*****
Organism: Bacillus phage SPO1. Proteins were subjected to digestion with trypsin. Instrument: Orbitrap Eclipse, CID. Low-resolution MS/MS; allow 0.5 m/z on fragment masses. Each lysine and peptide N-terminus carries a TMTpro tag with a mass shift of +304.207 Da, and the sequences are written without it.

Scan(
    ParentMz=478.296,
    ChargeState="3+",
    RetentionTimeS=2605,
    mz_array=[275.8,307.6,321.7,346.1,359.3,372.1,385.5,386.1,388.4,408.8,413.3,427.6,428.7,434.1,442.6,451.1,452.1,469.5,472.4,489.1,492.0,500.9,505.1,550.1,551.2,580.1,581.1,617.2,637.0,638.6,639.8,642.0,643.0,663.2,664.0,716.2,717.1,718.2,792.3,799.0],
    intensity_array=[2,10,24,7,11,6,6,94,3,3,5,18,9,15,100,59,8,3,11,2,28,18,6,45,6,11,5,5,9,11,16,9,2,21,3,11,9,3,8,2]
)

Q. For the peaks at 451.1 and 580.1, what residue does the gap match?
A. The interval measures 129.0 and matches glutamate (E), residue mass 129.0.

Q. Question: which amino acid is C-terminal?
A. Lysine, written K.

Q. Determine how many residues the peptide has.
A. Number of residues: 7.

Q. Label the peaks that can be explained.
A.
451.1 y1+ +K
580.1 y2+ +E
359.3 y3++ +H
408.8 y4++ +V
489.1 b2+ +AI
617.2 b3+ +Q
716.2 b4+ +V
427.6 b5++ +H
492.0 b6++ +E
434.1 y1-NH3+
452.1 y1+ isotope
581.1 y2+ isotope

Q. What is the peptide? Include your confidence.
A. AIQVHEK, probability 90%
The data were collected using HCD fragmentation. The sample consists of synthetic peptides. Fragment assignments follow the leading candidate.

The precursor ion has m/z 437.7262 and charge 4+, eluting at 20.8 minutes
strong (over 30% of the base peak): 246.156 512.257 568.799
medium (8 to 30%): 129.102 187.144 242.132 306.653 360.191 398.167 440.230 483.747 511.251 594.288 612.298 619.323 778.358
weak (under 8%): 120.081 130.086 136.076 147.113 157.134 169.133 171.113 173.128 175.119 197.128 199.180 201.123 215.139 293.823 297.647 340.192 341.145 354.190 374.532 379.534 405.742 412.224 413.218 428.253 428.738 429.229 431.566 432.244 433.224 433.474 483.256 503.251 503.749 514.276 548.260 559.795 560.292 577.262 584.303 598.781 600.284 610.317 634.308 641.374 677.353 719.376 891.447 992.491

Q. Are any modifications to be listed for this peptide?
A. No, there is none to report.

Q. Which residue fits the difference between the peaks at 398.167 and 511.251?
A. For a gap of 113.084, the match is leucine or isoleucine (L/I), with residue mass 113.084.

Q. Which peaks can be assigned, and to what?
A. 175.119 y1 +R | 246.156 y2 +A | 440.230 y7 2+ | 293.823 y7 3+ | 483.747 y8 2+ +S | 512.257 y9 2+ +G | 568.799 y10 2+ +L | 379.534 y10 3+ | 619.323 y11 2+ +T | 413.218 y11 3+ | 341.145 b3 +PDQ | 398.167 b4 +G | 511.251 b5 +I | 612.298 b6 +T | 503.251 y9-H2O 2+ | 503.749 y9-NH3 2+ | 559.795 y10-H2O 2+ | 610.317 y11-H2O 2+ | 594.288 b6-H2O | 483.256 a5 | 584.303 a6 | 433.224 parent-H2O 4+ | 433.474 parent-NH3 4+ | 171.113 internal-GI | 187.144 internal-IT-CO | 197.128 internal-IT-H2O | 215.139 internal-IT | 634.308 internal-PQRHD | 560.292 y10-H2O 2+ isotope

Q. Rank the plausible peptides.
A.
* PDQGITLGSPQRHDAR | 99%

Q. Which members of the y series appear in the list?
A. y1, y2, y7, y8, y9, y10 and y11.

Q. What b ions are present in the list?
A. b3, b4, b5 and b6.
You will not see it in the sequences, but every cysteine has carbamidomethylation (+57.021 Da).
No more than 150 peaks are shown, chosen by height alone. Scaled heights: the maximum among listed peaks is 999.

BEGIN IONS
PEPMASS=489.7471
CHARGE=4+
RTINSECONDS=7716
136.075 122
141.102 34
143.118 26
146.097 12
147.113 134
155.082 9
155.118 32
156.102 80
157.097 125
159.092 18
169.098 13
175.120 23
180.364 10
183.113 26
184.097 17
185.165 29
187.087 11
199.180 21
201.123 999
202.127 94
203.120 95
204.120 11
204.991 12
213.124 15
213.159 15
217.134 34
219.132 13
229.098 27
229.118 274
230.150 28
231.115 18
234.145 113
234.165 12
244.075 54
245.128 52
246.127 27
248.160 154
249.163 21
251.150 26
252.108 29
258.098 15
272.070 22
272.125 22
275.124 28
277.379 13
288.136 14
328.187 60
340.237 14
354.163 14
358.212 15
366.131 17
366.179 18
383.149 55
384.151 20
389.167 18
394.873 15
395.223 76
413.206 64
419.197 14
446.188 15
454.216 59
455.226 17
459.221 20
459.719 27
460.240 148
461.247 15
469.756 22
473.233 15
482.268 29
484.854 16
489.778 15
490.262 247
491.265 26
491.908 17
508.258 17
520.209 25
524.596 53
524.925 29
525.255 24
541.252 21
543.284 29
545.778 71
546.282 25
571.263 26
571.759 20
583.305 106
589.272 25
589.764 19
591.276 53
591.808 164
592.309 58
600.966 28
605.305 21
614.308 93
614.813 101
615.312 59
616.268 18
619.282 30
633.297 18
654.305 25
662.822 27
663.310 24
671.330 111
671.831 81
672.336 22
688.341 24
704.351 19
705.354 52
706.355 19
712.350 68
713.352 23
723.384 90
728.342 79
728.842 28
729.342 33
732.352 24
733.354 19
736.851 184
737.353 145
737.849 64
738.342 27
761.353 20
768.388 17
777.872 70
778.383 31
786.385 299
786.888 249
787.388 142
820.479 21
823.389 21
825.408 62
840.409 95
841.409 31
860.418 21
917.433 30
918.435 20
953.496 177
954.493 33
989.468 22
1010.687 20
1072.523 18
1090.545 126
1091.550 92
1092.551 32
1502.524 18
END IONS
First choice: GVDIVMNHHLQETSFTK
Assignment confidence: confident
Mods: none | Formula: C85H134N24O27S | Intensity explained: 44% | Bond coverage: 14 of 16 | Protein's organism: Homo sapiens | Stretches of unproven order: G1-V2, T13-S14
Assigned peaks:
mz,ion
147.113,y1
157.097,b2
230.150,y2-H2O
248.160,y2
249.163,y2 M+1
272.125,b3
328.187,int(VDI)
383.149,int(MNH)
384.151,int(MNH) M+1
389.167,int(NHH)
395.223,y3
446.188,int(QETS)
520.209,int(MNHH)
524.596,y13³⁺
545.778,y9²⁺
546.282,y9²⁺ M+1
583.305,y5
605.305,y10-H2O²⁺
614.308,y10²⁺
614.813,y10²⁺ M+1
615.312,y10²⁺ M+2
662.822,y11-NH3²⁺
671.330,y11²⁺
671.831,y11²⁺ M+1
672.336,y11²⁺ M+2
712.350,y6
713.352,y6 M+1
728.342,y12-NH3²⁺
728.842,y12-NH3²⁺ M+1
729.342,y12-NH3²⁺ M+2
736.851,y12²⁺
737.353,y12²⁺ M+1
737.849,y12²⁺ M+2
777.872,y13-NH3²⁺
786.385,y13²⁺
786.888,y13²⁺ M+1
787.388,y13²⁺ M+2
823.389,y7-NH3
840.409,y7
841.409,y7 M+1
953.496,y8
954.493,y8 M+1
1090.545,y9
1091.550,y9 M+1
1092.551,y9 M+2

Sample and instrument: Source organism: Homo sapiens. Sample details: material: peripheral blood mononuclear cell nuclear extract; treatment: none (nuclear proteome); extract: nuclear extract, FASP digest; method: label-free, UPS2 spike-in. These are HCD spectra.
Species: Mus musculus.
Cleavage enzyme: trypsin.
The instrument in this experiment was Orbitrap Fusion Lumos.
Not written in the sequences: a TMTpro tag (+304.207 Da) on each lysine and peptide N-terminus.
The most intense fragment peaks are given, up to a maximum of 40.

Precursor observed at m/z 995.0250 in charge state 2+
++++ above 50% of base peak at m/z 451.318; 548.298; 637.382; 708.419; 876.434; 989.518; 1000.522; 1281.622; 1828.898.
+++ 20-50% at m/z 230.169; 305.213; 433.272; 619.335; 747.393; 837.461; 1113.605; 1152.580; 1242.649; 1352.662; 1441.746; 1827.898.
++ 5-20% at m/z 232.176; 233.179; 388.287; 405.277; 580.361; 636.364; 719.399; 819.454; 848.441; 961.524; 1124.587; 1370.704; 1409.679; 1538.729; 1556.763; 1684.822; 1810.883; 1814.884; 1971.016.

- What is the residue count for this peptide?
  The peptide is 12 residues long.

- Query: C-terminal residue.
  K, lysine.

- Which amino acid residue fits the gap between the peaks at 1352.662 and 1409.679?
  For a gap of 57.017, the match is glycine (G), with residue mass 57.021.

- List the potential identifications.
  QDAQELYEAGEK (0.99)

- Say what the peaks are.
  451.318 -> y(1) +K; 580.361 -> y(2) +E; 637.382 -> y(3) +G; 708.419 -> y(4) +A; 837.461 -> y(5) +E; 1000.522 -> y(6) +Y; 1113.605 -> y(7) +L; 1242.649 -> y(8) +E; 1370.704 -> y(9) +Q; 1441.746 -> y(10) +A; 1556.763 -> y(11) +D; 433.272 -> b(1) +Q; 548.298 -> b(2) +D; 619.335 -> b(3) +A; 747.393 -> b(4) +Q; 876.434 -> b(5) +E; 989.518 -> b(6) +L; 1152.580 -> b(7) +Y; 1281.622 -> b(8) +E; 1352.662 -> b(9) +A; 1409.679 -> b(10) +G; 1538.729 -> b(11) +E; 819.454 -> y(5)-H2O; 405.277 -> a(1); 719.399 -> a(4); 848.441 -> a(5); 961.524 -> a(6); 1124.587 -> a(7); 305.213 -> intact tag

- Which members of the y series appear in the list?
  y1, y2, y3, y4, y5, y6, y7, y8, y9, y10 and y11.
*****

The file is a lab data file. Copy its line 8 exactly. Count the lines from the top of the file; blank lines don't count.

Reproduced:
)